The President has declined to sign in the controversial Finance 2012 bill. He termed it as unconstitutional and unaffordable. What President Kibaki has done is laudable and he should be applauded. The Salaries and Remuneration Commission was established by the Constitution of Kenya in 2010 with a mandate to set and regularly review the remuneration and benefits of all State Officers and to advise both the national and county governments on the remuneration and benefits of all other public officers. Both the Salaries and Remuneration Commission and the Commission for the Implementation of the Constitution (CIC) had vowed to move to court to block the package in case the President assented to it. The MPs had on Thursday night added a last minute amendment to the bill which would have given each of them somewhere close to KES 10,000,000 as soon as parliament disbanded in January 2013. Placard waving protesters on Tuesday stood outside parliament shouting 'mwizi' to every MP they saw drive by. After a weekend of ranting and raving on the social media, Kenyans on Twitter organised themselves to peacefully show their disapproval of the move by marching to parliament. The MPs could not have picked a worse time to give themselves the KES 2 Billion send off package. The government had just faced strikes in the public sector with both the teachers and the doctors agitating for better pay and working conditions. The Finance Minister, Njeru Githae, was categorical that there was no money left to implement the salary increases being demanded. After several negotiations however, the teachers and then the doctors got their way, but this would come at a cost. The government said that in order to foot the bill, it was considering halting some development projects that hadn't yet been initialised while at the same time increasing taxes. Kenyans are already some of the highest taxed people in the world.
So in the eyes of many, the Tenth Parliament has gotten itself the reputation of being some of the most greedy and selfish group of legislatures Kenya has had since independence. Despite constitutional safeguards, this year alone, the MPs have raided the public coffers at least twice. For instance, some time in April they sparked public outrage by awarding themselves about KES 1 Billion in gratuity payments. Last week, the elections (amendment) bill 2012 was passed to prevent the legislators from losing their seats by party hoping. They had also in the recent past watered down the Political Parties Act which would have locked out many of them for not having degrees. Many suspect that this group of MPs are apathetic because many of them fear that a more informed public would not vote them back in come the next elections. And this is the crux of the matter. Kenyans need to be more careful as to the kind of leaders they are voting in. Bad leaders mean bad policies, which will in turn mean a poor and retrogressive society.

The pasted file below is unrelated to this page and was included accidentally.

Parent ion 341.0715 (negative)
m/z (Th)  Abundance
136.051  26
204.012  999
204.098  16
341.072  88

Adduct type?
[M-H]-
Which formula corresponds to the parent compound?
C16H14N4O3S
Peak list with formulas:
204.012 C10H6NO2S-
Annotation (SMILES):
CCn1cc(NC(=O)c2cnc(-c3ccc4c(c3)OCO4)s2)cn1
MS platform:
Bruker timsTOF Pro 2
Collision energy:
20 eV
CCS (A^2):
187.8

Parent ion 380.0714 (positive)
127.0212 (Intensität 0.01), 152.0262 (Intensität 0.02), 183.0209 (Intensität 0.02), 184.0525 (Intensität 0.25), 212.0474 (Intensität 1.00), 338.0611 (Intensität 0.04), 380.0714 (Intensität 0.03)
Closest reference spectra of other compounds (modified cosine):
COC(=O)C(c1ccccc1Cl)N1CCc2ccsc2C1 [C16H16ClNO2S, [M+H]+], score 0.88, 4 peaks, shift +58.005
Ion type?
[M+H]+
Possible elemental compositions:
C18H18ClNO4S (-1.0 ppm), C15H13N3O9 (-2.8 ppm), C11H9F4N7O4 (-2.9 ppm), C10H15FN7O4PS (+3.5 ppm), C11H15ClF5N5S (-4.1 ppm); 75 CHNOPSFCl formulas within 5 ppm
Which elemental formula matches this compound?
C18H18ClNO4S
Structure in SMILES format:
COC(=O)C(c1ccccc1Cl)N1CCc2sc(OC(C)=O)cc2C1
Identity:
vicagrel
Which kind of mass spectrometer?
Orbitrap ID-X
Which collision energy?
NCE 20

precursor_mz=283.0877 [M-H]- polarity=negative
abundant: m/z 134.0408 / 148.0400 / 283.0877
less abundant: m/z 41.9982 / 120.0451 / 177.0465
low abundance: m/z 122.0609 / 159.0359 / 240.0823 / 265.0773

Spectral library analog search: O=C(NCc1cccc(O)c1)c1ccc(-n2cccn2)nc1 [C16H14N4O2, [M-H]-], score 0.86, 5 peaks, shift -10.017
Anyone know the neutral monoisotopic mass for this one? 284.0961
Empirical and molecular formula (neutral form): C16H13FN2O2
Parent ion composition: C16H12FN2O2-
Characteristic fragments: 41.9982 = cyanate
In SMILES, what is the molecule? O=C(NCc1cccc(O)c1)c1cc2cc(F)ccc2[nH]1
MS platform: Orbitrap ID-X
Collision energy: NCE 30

We need to know what the MPs role will be in the new constitution if we are to understand the kind of responsibility we will be giving our elected leaders. According to the new constitution, it is the MPs function to
- Represent the people of their constituency and to represent these people's interest at the National Assembly.
- Enact legislation in accordance with the provisions of the Constitution
- Determine the allocation of national revenue between the levels of government.
- Appropriate funds for expenditure by the national government and other national state organs.
- Exercise oversight over national revenue and its expenditure
- Review the conduct in office of the President, Deputy President and other state officers. They are also the ones to initiate the process that would remove them from office.
- Exercise oversight of state organs.
- Approve declarations of war and extensions of states of emergency.
The need to vote in leaders of integrity, who have the national interest at heart, cannot be overstated. Someone who was on the campaign trail during the recent by elections correctly noted that Kenyans need to shoulder some of the blame for the MPs antics. Any politician in Kenya will tell you that very few people would listen without you giving them hand-outs first. Men and women, both young and old will openly ask for 'something' before they listened to you. A significant chunk of the electorate isn't interested in talk of 'future prosperity of the nation' because their mind-set is on how they can benefit immediately. The mind of the typical electorate tells them that election time is the one chance they get to milk the politicians. The politicians know this, they are after all the ones who trained the people to think like that. So they give the hand-outs, knowing that after the elections, they will find a way to recover their money. And so the vicious cycle continues. This situation has to stop and it WILL stop if we as Kenyans took a stand and changed our thinking. We need to look beyond our stomachs and tribes. The future of our nation can be very bright. We have all the ingredients. Diversity in people and cultures, a relatively well educated work force, natural resources, a strategic location in the continent, relative peace, good weather and good will in the international community to name but a few things. With the right leaders, Kenya can be one of the greatest African countries ever. It starts with us. Good leaders mean good policies, which in turn will mean a great and progressive society.